AKJ54
A53
W
N
E
S
1
1
2
P
2
P
2
P
2NT
P
3NT
P
P
P

If West started with Qxxx of hearts you are in trouble, but there isn't realistically anything you can do about that. Otherwise, you have great chances. West might have had to come down to queen-doubleton of hearts, or the heart finesse might be on all along. In addition, you have some chances to build up a diamond trick without letting West on lead. It looks likely that West started with 3-3 in the red suits.

One possibility is to lead a diamond to your ace and try to duck a diamond to East. The problem is that if West sticks up a diamond honor on the second round of diamonds you will be forced to win, and then you won't know what to do.

A better approach is to play AK of hearts. Assuming both opponents follow small, lead a third heart, discarding spades from dummy. If East started with Qxxx of hearts he won't be able to cash either his good heart or his good club, since that would establish your ninth trick, so he would have to exit with a diamond. The diamonds will have to be 3-3. You play low from your hand, capture West's honor with the king, and play a diamond to your ace and another diamond to East. East gets his red-suit winners, but has to give dummy the 9 in the end. This line fails only when West has QJx of diamonds.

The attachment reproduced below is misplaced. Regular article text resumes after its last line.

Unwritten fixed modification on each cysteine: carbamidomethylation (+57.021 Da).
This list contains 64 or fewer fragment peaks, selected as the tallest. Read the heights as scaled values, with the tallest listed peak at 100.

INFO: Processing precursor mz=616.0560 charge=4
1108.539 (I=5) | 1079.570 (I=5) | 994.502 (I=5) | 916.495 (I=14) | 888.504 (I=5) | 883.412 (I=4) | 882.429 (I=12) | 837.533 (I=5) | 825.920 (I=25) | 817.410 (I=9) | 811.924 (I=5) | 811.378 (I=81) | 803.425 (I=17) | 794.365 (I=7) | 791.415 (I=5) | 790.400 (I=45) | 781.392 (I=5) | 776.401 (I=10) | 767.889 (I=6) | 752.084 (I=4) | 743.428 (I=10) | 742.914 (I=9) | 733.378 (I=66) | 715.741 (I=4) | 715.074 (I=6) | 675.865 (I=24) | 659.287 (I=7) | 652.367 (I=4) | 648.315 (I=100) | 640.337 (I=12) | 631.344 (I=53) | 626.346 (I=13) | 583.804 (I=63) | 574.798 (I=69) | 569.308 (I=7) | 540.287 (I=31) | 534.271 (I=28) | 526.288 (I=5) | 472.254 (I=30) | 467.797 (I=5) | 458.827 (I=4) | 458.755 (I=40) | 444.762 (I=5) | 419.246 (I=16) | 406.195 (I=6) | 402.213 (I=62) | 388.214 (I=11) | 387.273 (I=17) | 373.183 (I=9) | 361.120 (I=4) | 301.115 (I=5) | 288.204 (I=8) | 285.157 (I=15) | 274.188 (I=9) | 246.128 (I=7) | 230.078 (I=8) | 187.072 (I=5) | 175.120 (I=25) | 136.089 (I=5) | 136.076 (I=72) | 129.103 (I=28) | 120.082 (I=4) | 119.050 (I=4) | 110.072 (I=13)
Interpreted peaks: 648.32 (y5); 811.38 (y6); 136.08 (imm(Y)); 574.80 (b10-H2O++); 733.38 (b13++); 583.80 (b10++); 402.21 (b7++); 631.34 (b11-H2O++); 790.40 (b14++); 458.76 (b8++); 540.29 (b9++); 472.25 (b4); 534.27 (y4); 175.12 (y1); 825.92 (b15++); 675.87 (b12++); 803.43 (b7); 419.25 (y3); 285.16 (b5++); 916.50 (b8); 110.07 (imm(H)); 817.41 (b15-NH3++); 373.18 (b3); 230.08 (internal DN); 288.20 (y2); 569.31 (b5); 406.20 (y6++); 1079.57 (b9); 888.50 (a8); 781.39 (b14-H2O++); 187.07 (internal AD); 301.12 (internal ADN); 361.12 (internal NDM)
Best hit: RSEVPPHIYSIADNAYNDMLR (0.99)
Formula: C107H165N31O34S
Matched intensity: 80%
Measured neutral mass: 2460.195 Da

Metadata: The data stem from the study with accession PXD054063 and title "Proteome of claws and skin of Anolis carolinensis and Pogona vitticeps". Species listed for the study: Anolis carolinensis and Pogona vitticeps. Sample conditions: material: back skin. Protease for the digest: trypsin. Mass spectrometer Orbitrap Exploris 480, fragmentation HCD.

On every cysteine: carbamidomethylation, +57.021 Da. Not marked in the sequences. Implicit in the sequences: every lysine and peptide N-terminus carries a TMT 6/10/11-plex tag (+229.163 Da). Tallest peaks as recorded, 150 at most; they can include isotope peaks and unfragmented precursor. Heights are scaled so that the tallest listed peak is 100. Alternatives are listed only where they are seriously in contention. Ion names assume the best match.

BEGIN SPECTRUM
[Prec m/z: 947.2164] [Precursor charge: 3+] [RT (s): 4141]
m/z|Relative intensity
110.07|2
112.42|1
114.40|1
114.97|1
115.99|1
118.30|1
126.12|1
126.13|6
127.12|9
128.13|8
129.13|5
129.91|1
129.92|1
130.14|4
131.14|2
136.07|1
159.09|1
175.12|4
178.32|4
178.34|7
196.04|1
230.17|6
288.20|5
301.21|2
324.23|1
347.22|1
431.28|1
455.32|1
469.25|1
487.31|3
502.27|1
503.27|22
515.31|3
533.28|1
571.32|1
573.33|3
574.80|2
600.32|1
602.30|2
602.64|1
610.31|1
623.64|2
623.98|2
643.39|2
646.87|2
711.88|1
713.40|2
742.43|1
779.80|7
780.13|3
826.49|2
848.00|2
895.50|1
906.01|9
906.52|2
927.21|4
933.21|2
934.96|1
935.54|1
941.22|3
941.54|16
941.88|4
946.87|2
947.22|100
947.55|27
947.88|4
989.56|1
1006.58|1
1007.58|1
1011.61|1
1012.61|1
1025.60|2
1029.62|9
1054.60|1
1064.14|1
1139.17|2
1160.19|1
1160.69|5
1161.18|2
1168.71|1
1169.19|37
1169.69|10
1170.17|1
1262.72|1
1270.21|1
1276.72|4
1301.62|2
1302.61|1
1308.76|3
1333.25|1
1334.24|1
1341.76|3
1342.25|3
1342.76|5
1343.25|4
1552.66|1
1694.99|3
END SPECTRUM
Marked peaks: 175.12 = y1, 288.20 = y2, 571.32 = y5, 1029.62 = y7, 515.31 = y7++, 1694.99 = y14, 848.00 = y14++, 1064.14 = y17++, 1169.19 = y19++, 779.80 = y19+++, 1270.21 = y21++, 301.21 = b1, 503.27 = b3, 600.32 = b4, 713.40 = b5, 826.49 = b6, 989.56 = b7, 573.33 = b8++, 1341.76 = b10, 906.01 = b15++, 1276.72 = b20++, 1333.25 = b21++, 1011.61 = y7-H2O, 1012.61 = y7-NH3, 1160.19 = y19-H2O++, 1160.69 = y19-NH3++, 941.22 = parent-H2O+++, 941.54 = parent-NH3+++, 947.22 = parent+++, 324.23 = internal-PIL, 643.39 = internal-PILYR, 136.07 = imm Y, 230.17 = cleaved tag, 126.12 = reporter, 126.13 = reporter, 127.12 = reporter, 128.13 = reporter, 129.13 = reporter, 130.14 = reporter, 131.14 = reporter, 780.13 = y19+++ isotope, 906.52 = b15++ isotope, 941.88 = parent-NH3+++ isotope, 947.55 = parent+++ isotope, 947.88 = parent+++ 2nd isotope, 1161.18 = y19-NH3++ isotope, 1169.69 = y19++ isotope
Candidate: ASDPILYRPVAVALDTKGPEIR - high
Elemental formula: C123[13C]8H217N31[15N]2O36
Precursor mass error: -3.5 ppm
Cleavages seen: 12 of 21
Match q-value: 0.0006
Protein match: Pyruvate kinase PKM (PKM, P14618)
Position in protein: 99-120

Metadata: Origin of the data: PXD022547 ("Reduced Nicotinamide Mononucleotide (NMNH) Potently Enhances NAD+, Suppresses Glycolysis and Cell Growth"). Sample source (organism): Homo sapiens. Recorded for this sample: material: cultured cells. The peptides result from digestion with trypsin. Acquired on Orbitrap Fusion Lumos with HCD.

Another possibility is to exit with a spade. If West cashes all of his spades and exits with a diamond, East will be caught it a show-up squeeze, and you will not have to guess whether or not West has come down to a doubleton queen of hearts. The danger is that West is astute enough to not cash his last spade but instead leads a diamond. You can't afford to lose a diamond trick to either opponent since both opponents have a black-suit winner to cash, so if the diamond honors are split you will be back to a heart guess.

You choose to lead a diamond to your ace, and a diamond towards dummy. West annoys you by playing the jack, and you have to win the king. Now what?

North
109
6
106
94
South
7
AKJ54
5
W
N
E
S
1
1
2
P
2
P
2
P
2NT
P
3NT
P
P
P

If West started with 6-4-2-1 shape including Qxxx of hearts, the winning play is to throw him in with a spade. After he cashes his spades, he will be forced to lad a heart into your heart holding. That layout doesn't seem likely. Would West's first discard have been a spade if he held Qxxx of hearts? No way. West might hold 4 hearts, but if he does have 4 hearts he doesn't figure to have the queen. It is more likely West holds the queen of diamonds, and you need to make a winning heart play now.

You lead dummy's heart. East follows with the 2. What do you play?

North
109
6
106
94
South
7
AKJ54
5
W
N
E
S
1
1
2
P
2
P
2
P
2NT
P
3NT
P
P
P

It looks like West has come down to a doubleton heart, and you have to determine who has the queen. First, let's examine the other possible heart layouts.